Rakfisk (Norwegian pronunciation: [ˈrɑːkfisk]) Norwegian fish dish made from trout or sometimes char, salted and fermented for two to three months, or even up to a year, then eaten without cooking.


The first record of the term rakfisk dates back to 1348, but the history[1] of this food is probably even older. No sources are available as to the exact invention year of the rakfisk dish or the fermentation process that produces the raw material for it.



Fisk is the Norwegian word for "fish." Rak derives from the word rakr[1] in Norse language, meaning "moist" or "soaked".[2] The word descends from Proto-Indo-European *req, which means "source" or "drop," and is the root of "rain" and "irrigation."

Preparation method

Rakfisk is made from fresh trout or char, weighing over 750g. After gutting and rinsing, the fish is placed in a bucket and salted. Small amounts of sugar may be added to speed up the fermentation process.

The fish is then placed under pressure with a lid that fits down into the bucket and a weight on top. A brine is formed as the salt draws moisture from the fish. The rakfisk bucket is stored at under 5 degrees Celsius for one to three months.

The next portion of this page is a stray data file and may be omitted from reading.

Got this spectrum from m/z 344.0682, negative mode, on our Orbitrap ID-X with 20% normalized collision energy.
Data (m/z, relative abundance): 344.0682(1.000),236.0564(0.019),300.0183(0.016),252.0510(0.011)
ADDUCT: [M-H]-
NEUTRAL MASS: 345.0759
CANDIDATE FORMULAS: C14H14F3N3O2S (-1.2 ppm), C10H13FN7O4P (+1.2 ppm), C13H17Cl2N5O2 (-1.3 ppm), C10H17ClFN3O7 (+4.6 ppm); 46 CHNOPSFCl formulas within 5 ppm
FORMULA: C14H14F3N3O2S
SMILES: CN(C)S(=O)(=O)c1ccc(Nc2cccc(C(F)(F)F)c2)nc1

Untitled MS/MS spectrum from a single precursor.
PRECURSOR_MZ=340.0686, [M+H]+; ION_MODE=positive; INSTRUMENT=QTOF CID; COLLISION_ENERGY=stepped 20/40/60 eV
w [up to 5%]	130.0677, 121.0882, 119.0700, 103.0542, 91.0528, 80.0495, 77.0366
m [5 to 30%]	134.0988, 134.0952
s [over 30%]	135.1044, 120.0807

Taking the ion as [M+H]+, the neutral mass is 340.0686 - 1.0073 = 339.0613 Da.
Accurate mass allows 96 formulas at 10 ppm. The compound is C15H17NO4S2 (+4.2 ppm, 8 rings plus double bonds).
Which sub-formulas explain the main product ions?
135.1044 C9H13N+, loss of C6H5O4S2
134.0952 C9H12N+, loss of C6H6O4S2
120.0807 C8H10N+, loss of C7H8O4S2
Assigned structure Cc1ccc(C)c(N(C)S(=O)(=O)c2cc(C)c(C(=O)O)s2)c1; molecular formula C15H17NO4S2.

Recipes for rakfisk state that the fish must never come in contact with soil, to prevent wrong bacteria growing in the fish, especially Clostridium botulinum, which causes botulism.


The finished product does not need cooking and is eaten as it is. Rakfisk will traditionally be served sliced or as a fillet on flatbrød or lefse and almond potatoes. Some also use raw onion, sour cream, mustard-sauce, a mild form of mustard with dill. Although not an everyday meal, approximately 400 tonnes of rakfisk are produced in Norway annually.

It is not recommended that rakfisk be eaten by pregnant women or people with an impaired immune system.

See also


  1. 1 2 Rakfisk historie Archived October 6, 2007, at the Wayback Machine.
  2. Falk and Torp: "Etymologisk ordbok over det norske og det danske sprog", 1906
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